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Structure and Reactivity in Organic Chemistry. Edited by MarkG. Moloney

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Structure and Reactivity in Organic Chemistry
Structure and Reactivity in
Organic Chemistry by
Mark G. Moloney. Blackwell,
Oxford, 2008. 320 pp., softcover E 42.90.—ISBN 9781405114516
26
A typical organic chemistry textbook weighs about 3.5 kg and has
between 900 and 1500 pages. Usually it
comes in one single volume, but is sometimes
divided into two or even three volumes. However,
the European Space for Higher Education recommends (I will say compels) using a single textbook
for each topic that is being taught and, more
importantly, learned. This book by Mark G. Moloney is a tour de force that aims to condense the
essential knowledge of organic chemistry and a
good morsel of organometallic chemistry into just
301 pages. Naturally, to achieve this goal a high
price has to be paid. This textbook aims to cover the
essentials of organic chemistry by using the mechanistic approach. However, the range of topics
covered is so huge that the text becomes a sequence
of facts and superficial explanations having little
pedagogic value. You have to know much organic
chemistry to follow the ideas, mechanisms, and
reactions compressed in the text.
Chapter 1 explains bonding in organic molecules. This chapter sets the philosophy underlying
the whole book. It begins with a high-school level
picture of the chemical bond, even showing how
organic molecules are drawn, and a few pages later
we are in the middle of stereo-electronic effects.
This conceptual zooming is the main characteristic
of the book, and it is maintained through the whole
text. Chapter 2 explains the structure of organic
molecules, from the simplest notions of stereoisomerism to the use of chiral shift reagents and
chiral shift solvents in NMR spectroscopy. In
between, concepts such as A1,3-strain (allylic
strain) are employed to discuss the conformations
of cycloalkanes. Chapter 3 is devoted to thermodynamics, kinetics, and reaction mechanisms. Intermediates in organic reactions are discussed in
Chapter 4. The structures of carbocations, carbanions, and free radicals are discussed, together with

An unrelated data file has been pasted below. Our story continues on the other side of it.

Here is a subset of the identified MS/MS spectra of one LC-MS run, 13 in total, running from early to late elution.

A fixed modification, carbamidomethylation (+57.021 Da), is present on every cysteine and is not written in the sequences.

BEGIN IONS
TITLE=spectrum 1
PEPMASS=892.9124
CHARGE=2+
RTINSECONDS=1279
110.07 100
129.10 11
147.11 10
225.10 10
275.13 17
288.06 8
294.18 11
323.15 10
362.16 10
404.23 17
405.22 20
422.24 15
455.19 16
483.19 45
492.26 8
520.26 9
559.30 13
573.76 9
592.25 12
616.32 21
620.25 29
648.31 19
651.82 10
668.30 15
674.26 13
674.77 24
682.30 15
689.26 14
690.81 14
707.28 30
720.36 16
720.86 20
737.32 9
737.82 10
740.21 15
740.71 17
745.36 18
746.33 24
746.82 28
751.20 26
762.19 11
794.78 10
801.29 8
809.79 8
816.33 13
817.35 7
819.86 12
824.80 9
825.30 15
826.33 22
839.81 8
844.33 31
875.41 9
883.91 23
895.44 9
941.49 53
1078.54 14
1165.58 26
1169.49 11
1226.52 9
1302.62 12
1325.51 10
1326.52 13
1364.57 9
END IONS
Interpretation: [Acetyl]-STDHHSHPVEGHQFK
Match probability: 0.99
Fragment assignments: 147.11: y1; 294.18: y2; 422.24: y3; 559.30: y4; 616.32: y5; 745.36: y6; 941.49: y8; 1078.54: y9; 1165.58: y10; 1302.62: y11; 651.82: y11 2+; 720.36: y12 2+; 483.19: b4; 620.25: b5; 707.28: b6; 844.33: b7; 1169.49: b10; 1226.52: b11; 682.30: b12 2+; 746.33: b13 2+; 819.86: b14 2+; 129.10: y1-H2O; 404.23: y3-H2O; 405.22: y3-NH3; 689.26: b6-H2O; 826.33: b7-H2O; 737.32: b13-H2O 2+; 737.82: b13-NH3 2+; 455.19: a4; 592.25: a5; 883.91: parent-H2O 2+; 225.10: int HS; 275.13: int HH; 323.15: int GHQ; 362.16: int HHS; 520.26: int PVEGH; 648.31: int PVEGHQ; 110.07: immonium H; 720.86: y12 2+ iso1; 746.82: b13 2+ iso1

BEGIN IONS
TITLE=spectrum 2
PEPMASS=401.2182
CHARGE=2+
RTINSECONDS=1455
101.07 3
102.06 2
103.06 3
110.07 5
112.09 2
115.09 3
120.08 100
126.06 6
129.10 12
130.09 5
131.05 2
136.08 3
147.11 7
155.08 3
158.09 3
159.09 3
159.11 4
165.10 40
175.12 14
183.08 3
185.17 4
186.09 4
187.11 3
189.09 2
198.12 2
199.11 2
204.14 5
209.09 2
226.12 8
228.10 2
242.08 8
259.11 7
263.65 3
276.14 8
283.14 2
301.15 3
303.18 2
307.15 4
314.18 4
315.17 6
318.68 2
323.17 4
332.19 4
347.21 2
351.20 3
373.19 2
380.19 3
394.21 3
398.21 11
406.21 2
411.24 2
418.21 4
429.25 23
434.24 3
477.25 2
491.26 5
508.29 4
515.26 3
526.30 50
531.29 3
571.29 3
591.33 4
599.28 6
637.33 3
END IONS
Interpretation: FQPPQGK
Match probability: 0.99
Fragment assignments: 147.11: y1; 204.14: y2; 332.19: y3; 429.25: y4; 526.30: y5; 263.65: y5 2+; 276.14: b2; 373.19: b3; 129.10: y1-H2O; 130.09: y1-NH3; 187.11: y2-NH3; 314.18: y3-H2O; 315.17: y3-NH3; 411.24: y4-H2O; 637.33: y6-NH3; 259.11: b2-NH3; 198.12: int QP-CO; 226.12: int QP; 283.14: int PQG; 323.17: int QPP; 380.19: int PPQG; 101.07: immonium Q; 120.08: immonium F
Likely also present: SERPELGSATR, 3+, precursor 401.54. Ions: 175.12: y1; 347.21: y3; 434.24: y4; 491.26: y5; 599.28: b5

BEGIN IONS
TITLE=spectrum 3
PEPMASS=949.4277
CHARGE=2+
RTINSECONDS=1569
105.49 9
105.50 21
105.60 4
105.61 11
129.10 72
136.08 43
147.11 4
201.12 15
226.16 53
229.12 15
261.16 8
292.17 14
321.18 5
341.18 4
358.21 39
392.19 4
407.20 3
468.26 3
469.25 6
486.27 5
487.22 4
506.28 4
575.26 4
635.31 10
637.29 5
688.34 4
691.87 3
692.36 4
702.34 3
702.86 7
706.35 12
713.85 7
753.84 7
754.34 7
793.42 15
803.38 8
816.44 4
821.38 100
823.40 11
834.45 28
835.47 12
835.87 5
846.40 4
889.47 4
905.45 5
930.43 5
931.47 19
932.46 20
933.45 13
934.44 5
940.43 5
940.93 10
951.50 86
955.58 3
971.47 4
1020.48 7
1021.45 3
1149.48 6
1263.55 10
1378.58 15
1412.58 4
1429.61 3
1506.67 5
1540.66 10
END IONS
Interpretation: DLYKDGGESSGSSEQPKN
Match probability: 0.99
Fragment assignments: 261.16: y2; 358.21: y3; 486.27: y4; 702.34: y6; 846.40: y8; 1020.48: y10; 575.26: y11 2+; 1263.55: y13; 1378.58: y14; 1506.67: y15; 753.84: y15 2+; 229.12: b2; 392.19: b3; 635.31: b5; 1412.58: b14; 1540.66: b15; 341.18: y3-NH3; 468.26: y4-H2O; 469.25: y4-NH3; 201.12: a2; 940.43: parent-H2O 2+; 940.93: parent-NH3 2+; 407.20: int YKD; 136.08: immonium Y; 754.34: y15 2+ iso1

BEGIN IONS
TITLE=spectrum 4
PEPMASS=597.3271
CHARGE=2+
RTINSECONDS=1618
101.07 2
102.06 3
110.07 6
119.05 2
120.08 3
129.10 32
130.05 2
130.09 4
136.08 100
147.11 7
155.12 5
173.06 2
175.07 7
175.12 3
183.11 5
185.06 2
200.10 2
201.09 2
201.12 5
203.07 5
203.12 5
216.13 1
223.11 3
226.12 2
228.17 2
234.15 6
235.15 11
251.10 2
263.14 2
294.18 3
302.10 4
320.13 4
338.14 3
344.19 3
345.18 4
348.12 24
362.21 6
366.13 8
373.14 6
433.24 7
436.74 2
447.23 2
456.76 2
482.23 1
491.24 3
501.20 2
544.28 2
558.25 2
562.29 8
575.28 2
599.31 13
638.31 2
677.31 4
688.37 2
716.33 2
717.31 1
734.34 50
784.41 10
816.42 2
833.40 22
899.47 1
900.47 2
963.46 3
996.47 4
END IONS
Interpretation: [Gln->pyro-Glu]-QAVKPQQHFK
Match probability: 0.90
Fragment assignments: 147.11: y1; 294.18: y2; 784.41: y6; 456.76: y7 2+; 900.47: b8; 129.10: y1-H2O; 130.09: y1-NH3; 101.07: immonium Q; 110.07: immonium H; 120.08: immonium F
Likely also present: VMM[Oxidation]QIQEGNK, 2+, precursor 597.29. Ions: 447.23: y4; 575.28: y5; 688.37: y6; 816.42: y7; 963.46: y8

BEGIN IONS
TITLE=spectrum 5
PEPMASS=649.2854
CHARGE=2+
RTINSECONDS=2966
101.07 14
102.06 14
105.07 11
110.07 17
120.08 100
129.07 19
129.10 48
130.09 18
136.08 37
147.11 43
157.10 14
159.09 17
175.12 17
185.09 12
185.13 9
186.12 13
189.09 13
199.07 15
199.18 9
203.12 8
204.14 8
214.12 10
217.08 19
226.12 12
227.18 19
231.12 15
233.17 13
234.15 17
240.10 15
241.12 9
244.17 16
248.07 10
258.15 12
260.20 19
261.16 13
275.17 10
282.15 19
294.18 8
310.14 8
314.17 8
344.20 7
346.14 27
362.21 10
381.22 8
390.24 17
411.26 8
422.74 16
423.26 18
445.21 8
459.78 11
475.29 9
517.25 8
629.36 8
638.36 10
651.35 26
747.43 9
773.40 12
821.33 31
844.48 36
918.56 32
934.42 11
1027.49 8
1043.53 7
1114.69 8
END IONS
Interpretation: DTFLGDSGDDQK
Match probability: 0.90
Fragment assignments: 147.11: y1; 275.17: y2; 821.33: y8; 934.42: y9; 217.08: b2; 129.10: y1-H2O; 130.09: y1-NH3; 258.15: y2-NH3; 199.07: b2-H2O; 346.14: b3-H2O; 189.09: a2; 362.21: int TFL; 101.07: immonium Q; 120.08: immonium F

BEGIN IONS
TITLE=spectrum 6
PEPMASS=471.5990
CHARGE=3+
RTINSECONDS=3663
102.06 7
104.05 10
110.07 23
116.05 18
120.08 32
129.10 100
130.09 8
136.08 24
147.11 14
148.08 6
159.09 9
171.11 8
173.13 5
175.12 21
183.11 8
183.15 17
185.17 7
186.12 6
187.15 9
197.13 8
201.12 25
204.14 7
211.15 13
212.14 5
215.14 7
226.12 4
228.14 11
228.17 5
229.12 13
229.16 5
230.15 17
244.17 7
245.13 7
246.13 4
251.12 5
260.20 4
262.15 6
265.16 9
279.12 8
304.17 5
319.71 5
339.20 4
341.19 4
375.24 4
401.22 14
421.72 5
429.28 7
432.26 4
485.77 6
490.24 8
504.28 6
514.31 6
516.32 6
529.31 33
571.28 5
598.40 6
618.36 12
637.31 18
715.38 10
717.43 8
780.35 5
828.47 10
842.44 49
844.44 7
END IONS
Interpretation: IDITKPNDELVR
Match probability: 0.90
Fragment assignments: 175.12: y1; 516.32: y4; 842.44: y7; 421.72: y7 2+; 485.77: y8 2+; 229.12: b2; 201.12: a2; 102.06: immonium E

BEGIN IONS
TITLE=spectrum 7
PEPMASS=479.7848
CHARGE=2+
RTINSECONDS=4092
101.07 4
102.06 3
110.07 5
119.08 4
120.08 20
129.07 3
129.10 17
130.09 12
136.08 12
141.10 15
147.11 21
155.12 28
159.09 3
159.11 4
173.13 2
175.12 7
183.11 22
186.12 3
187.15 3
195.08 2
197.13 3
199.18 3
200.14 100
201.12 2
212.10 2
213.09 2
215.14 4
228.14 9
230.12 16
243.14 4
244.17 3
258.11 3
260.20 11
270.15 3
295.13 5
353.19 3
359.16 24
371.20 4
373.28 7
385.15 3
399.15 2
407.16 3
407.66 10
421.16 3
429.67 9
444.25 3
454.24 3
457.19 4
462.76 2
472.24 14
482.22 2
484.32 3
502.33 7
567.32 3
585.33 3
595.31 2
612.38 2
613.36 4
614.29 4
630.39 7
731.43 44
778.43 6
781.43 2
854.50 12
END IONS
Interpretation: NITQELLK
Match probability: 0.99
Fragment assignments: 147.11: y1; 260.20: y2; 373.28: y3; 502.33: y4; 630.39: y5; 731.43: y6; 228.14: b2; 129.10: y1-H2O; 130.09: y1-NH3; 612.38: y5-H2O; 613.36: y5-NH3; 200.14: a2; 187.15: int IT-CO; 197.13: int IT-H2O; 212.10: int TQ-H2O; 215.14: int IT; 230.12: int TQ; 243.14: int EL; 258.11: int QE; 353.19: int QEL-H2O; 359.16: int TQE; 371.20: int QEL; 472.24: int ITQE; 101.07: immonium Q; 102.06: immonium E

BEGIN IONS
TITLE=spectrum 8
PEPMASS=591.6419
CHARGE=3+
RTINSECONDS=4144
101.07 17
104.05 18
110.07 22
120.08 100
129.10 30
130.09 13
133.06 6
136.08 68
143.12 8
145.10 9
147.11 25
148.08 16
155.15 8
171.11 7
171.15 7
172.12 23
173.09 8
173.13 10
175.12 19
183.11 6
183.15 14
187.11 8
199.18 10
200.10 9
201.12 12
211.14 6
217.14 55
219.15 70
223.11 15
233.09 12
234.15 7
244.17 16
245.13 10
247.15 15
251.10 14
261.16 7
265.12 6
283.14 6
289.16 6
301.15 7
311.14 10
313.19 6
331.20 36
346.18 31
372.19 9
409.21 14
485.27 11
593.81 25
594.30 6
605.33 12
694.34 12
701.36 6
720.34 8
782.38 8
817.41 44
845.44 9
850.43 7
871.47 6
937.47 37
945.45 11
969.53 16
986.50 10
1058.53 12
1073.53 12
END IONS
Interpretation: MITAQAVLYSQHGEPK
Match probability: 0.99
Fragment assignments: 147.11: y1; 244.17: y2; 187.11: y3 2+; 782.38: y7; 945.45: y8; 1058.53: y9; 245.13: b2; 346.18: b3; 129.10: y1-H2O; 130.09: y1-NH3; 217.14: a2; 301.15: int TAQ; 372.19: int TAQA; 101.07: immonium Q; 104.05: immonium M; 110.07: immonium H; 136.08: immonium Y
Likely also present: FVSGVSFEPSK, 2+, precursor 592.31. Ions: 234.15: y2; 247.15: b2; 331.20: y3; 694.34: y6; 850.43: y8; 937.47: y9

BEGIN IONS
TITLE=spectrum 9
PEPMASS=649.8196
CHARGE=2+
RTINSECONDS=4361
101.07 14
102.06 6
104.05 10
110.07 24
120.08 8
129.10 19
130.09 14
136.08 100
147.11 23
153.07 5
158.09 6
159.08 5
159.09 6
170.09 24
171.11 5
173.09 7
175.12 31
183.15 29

the factors that stabilize these intermediates, the
methods for generating them, and some maingroup organometallic reagents. The relative stabilities within a class of intermediates are discussed
along classical lines based on a combination of
inductive and conjugative effects, but excluding the
concept of hyperconjugation. Chapter 5 is devoted
to acidity and basicity, discussing compounds so
diverse as carboxylic acids and pyrrole.
These five chapters present the general concepts that are necessary to understand the following chapters, which deal with specific classes of
organic reactions. Chapter 6 is devoted to nucleophilic substitution. This chapter incorporates concepts as diverse as the factors affecting the rates of
SN reactions, and stereocontrolled alkylation reactions using chiral internal auxiliaries. Chapter 7
covers topics that range from the simple drawing of
the mechanism of electrophilic addition to C=C
bonds to that of the nucleophilic addition to
carbonyl groups. The reactivity of boranes, asymmetric catalytic hydrogenation, and the Sharpless
asymmetric epoxidation and dihydroxylation reactions are followed by asymmetric addition to
carbonyl groups. The Cram and Zimmerman–
Traxler models are also mentioned.
Elimination is treated in Chapter 8. Unimolecular (E1) and bimolecular (E2) mechanisms are
followed by oxidation reactions. The a-elimination
reactions leading to carbenes are presented
together with phosphorus- and selenium-mediated
reactions to form double bonds. Chapter 9 discusses aromaticity, covering all aspects of the field
in 12 pages, from the concepts of aromaticity and
anti-aromaticity to arene–chromium(0)tricarbonyl
compounds. Aromatic electrophilic and aromatic
nucleophilic substitutions are described at length,
including those of polynuclear and heteroaromatic
compounds. The reactivity of arylsilanes and benzyne intermediates is also incorporated in this
chapter. The synthesis of heterocycles is discussed,
in both the normal and asymmetric versions.
Chapter 10 is devoted to nucleophilic substitution–elimination reactions, mixing together enols
and enolates, the formation of double bonds, and
metathesis reactions. Free-radical reactions are
extensively described in Chapter 11, while Chapter 12 is a compilation of organometallic chemistry
with applications in synthesis. The book ends with
an extensive description (including an MO treatment) of the whole range of pericyclic reactions in
just 18 pages.
As I stated above, a high price must be paid if
the whole of organic chemistry has to be condensed
into 300 pages. This book has plenty of knowledge,
but the penalty is the loss of its value as a textbook
(furthermore, it is aesthetically awful, the placing of
the schemes is random, and the drawings are
unappealing). This book will be extremely useful
as a guide to the essentials of modern organic
chemistry, provided that you have a very good
knowledge of organic chemistry or an excellent
teacher to guide you through it. However, the book
probably reflects the future of university education
in Europe: to give students a very condensed view
of a discipline that is enough to fulfill the requirements for obtaining a degree.
Miguel A. Sierra
Departamento de Qumica Orgnica
Facultad de Qumica
Universidad Complutense de Madrid (Spain)
DOI: 10.1002/anie.200805126
2009 Wiley-VCH Verlag GmbH & Co. KGaA, Weinheim
Angew. Chem. Int. Ed. 2009, 48, 26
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